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“The twist at the end was that the sheriff who had been investigating alongside Mulder and Scully the whole time had actually been shot and flatlined at the same time as the plane crash.  Death brought him back to kill off all the survivors, including Charles.”  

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It would have made for a great episode except it was never submitted to The X Files. Reddick showed his spec script to some friends at New Line who were so impressed, they told him to develop it into a treatment for a feature, which was eventually purchased by the studio.  

Producers Craig Perry and Warren Zide were brought onboard to develop the story and set about tweaking his idea.  

“Originally the cast of survivors were adults because I wanted to explore more adult themes but Scream had come out and teenagers were hot again so New Line got me to change it”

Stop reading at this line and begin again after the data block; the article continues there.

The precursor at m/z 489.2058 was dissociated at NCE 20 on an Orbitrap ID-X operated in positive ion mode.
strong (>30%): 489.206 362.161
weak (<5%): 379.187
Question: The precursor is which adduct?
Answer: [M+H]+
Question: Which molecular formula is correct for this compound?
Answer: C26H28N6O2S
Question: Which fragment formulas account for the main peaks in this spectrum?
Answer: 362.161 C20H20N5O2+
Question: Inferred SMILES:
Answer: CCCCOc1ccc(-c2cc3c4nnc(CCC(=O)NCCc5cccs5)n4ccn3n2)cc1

In a twist of fate, two established writers from The X Files, James Wong and Glen Morgan, were brought onboard to rejig Reddick’s script.   

“My version was definitely darker and more like A Nightmare on Elm Street,” he says.  

“In my script, death would torment the kids about some kind of past sin they felt guilty about. They would then die in these accidents that ended up looking like suicides.”  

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For example, Todd’s death saw him chased into the family garage by an unseen specter where he accidentally ended up rigged in a noose triggered when his dad opens the automatic garage door.   

Death is all around us  

Ultimately that death scene and several others were ultimately scrapped in favour of what would prove to be the franchise’s calling card.